Iran General NewsObama would veto Iran bill

Obama would veto Iran bill


 The White House warned Thursday that President Barack Obama would veto a bill threatening new sanctions on Iran, because it could sink a final deal to stop Tehran getting a nuclear bomb.


By Stephen Collinson and Michael Mathes 

Washington (AFP) — The White House warned Thursday that President Barack Obama would veto a bill threatening new sanctions on Iran, because it could sink a final deal to stop Tehran getting a nuclear bomb.

The legislation, backed by both Democratic and Republican senators, would impose new sanctions on Tehran if it violated a six-month interim nuclear agreement reached last month or if no final deal is reached.

The White House appears alarmed that the move could undermine the Iranian negotiating team or offer the Islamic republic an excuse to walk away from the negotiations.

“This action is unnecessary,” White House spokesman Jay Carney said.

“We don’t think it will be enacted. If it were enacted, the president would veto it.

“It is very important to refrain from taking an action that would potentially disrupt the opportunity here for a diplomatic resolution of this challenge.”

Twenty-six US senators introduced new Iran sanctions legislation earlier Thursday, despite an intense White House lobbying campaign, which has included the president himself and warnings that the alternative to diplomacy is a new war in the Middle East.

The Nuclear Weapon Free Iran Act was introduced by Senate Foreign Relations Committee chairman Robert Menendez, fellow Democratic Senator Chuck Schumer and Republican Senator Mark Kirk.

“Current sanctions brought Iran to the negotiating table and a credible threat of future sanctions will require Iran to cooperate and act in good faith,” said Menendez in a statement introducing the legislation.

It was not immediately clear if or when the bill could see a vote. Action this year is highly unlikely, with the Senate set to recess this week until early 2014.

Senate Majority Leader Harry Reid has indicated he is opposed to bringing such a bill to the floor in January, saying he agreed with the Obama administration’s call to give the delicate negotiations a chance to work.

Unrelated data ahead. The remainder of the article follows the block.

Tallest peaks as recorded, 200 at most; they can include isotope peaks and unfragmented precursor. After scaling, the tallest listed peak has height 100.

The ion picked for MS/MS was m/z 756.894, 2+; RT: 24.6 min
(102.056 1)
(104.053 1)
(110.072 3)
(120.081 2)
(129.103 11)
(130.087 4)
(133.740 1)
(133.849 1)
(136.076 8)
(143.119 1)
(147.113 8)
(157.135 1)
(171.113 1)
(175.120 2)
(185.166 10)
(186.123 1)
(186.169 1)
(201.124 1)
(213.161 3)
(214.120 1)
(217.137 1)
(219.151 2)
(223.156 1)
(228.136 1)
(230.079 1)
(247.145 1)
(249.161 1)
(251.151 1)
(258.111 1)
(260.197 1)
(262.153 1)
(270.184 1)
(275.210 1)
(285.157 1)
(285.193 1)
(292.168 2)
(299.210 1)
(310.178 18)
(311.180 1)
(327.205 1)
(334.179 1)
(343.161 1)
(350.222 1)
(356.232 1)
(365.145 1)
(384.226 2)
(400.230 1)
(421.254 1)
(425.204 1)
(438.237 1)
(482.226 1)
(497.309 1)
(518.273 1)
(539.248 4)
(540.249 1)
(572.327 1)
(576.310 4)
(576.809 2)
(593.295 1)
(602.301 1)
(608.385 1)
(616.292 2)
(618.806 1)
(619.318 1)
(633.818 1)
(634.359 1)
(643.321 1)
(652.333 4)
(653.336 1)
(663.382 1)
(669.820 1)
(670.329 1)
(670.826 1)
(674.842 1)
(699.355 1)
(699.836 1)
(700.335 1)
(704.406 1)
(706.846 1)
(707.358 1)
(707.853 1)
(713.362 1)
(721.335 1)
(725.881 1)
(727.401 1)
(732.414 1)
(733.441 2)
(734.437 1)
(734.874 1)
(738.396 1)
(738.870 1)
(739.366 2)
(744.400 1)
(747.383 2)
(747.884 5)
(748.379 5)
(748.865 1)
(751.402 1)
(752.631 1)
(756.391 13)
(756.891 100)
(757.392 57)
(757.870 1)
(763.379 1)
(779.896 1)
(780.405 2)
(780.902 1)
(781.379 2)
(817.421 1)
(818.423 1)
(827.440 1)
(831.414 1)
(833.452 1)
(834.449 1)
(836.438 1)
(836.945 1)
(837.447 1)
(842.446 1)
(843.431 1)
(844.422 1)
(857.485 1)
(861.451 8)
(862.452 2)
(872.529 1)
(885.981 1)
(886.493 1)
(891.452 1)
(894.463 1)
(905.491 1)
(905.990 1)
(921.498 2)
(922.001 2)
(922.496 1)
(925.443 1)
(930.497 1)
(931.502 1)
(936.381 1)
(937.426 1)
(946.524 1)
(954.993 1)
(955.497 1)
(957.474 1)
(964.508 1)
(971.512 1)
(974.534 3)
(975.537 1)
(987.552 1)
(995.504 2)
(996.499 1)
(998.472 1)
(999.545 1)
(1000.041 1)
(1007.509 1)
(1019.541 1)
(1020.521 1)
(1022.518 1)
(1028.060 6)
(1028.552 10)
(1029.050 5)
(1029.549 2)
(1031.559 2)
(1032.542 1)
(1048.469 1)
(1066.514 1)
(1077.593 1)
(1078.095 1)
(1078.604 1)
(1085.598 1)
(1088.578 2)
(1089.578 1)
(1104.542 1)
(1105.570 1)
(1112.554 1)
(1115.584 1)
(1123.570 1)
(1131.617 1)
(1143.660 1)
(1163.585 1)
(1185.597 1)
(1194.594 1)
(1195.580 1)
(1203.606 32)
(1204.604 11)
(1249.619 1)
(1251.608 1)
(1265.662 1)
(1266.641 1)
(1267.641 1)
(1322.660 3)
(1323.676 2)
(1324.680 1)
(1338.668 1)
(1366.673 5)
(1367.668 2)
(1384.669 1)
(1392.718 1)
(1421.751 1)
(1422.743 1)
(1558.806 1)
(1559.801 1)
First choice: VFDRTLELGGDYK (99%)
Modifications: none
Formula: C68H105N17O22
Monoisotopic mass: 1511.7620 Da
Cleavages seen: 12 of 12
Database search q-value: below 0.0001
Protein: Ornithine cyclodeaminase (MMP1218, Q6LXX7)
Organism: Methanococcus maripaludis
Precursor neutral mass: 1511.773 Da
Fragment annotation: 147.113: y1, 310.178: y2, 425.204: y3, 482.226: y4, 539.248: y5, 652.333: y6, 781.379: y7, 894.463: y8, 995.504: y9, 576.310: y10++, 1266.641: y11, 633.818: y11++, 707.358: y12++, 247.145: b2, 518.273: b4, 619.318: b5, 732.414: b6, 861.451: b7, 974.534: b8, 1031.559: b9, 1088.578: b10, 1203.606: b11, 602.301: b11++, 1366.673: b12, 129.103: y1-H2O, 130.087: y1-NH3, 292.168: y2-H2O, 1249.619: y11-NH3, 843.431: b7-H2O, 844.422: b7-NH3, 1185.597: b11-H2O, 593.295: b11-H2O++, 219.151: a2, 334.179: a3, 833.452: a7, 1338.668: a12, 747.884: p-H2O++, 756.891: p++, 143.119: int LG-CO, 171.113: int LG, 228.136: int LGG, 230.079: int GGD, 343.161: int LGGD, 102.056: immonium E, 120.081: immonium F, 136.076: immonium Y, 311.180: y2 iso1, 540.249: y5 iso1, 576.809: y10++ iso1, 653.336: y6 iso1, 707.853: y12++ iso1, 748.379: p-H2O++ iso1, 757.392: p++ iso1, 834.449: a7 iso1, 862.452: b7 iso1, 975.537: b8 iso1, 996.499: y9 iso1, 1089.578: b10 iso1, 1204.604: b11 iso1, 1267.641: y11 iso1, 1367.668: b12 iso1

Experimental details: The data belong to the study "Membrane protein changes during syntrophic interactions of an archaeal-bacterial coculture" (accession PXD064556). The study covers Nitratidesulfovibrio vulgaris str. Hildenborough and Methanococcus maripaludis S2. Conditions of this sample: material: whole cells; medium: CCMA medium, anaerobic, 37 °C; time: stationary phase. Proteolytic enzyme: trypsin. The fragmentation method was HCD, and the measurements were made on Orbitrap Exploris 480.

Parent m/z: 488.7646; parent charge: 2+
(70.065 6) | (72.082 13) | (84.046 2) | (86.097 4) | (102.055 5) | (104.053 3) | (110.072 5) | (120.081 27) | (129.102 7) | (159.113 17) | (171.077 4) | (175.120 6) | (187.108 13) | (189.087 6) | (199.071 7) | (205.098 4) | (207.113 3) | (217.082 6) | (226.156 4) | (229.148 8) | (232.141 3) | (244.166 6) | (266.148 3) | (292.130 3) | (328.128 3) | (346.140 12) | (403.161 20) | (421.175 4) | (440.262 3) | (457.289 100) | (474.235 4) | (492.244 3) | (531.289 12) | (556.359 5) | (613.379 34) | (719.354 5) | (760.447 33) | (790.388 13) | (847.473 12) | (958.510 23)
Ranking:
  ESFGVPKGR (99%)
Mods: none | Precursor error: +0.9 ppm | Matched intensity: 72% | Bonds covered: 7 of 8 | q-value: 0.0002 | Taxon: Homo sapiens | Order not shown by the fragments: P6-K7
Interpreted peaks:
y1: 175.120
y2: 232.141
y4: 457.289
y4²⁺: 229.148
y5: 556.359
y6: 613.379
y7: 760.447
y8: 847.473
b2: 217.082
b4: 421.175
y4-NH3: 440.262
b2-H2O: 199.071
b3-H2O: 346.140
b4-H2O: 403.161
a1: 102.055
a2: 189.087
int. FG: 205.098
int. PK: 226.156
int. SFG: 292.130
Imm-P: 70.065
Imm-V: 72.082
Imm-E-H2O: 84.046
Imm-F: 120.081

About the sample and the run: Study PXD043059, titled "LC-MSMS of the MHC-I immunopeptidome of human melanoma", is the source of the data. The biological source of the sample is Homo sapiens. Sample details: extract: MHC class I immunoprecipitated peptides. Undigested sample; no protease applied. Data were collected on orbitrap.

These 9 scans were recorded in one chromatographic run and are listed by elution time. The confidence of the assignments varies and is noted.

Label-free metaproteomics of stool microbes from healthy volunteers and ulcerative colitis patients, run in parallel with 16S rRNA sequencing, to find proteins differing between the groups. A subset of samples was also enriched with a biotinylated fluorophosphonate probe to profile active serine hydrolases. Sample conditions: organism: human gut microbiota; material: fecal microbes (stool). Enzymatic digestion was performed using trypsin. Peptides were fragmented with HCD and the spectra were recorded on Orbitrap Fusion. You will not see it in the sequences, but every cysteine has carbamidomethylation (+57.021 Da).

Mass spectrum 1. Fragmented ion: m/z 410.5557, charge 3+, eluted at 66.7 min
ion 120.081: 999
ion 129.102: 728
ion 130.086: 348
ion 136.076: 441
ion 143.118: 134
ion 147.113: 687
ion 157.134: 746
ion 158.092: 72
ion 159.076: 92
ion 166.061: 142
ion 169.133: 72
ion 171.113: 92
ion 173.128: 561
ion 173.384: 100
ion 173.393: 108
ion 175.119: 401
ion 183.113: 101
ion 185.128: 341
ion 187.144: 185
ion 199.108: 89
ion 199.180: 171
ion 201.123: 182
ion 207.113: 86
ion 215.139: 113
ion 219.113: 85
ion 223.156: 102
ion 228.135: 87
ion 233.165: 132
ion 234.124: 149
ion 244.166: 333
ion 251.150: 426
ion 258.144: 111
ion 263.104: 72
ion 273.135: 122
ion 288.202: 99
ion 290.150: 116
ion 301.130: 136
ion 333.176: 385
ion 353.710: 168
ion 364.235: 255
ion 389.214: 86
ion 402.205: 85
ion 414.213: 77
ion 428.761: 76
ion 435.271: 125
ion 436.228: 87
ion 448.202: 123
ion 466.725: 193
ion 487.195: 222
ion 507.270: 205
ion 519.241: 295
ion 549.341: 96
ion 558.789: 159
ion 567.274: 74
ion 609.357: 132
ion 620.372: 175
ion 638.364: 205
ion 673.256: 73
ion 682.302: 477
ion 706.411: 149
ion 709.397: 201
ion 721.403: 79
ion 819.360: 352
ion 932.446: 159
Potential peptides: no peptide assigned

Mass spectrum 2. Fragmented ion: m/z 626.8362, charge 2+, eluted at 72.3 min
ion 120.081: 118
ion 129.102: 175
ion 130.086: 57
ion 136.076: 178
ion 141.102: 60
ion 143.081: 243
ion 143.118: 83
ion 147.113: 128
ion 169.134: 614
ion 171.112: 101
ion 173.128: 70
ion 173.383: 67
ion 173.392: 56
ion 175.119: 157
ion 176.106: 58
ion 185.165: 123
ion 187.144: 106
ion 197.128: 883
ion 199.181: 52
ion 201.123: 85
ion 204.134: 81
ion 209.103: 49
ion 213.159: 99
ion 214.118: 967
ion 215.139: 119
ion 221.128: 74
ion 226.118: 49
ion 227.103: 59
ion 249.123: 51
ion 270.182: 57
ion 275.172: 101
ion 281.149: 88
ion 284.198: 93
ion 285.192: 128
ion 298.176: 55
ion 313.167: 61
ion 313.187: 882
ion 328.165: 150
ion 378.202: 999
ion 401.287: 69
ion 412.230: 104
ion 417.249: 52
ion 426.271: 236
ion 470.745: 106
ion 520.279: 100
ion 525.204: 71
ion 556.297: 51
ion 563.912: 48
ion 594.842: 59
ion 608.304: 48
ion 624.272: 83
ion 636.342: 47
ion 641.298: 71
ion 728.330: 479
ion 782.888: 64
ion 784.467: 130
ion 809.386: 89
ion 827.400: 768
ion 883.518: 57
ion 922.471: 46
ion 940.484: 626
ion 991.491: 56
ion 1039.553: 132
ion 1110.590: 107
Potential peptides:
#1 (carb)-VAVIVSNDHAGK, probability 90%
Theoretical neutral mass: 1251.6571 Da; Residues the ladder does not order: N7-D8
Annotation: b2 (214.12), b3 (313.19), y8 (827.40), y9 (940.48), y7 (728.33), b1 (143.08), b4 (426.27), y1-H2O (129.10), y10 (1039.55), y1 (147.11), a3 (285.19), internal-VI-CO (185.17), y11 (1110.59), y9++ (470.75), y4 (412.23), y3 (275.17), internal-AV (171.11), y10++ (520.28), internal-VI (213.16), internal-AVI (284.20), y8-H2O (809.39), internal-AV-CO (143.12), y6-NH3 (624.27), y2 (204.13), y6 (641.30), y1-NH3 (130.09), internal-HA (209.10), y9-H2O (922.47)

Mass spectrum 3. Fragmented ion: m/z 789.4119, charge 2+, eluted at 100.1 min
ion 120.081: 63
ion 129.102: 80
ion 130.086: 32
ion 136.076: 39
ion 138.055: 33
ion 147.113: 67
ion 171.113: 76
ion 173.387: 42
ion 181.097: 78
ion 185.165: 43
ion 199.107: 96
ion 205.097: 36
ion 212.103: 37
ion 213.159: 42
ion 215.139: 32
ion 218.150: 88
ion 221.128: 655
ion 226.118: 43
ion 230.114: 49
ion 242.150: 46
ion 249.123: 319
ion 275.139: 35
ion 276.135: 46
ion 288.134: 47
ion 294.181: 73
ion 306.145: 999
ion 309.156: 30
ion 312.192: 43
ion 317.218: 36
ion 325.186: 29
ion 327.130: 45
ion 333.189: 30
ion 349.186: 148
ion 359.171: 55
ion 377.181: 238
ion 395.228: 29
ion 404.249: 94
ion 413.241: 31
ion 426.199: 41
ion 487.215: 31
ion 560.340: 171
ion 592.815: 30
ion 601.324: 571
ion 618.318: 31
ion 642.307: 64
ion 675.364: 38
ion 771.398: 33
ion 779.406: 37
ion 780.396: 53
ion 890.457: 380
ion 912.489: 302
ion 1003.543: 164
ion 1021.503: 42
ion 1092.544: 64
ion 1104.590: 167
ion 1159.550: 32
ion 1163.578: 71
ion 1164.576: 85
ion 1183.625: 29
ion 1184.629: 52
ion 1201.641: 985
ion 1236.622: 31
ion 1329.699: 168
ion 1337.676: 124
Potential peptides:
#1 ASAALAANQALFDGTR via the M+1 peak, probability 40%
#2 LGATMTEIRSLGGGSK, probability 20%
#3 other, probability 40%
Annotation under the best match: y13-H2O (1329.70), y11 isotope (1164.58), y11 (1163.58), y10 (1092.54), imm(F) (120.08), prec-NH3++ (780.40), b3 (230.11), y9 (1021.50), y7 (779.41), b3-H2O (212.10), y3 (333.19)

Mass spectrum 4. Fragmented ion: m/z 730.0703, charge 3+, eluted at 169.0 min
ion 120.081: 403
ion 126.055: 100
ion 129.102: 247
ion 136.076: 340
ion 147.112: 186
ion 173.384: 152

Should the landmark interim deal collapse, the proposed sanctions would require Iran to reduce its oil production and would apply new penalties to the Islamic republic’s engineering, mining and construction industries.

The new legislation was introduced as negotiations were set to resume Thursday in Geneva between Iran and world powers in the so-called P5+1: the United States, China, Britain, France, Russia and Germany.

Kirk warned that “appeasing” Iran would lead to war and said that any sanctions relief obtained by Iran would be converted immediately to more nuclear components and financing for terrorism.

Republican Senator Lindsey Graham pledged that Congress would amass the two-thirds majority needed to override the veto if Obama wielded it.

He also argued that the threat of new sanctions would strengthen Obama’s hand in diplomatic talks with Iran rather than scupper the process.

“New sanctions tells the international community that we’re serious,” he said.

There were also signs Thursday that Democratic opinion in the Senate is split.

Ten Democratic committee chairs, including Banking panel leader Tim Johnson and Armed Services leader Carl Levin, expressed opposition to more sanctions.

“At this time, as negotiations are ongoing, we believe that new sanctions would play into the hands of those in Iran who are most eager to see the negotiations fail,” the senators wrote in a letter to Reid.

Iran reacted angrily when Washington last week blacklisted a dozen overseas companies and individuals for evading previous sanctions, which have exerted a painful price on its economy.

Under the interim deal reached in Geneva, Iran agreed to freeze parts of its suspect nuclear program in return for some relief from Western sanctions as it negotiates a comprehensive accord to allay suspicions that it seeks a weapons capability.

The United States also agreed to refrain from slapping new sanctions on Iran for the duration of the process.

A report by the International Institute of Finance Thursday said that the benefits of the six-month agreement were already being felt in Iran but that relief was limited.

In particular, the gap between the black market and official exchange rates for the Iranian rial have narrowed, “falling from an average of IR 35,675 per dollar in June to IR 29,700” as of December 16, the report said.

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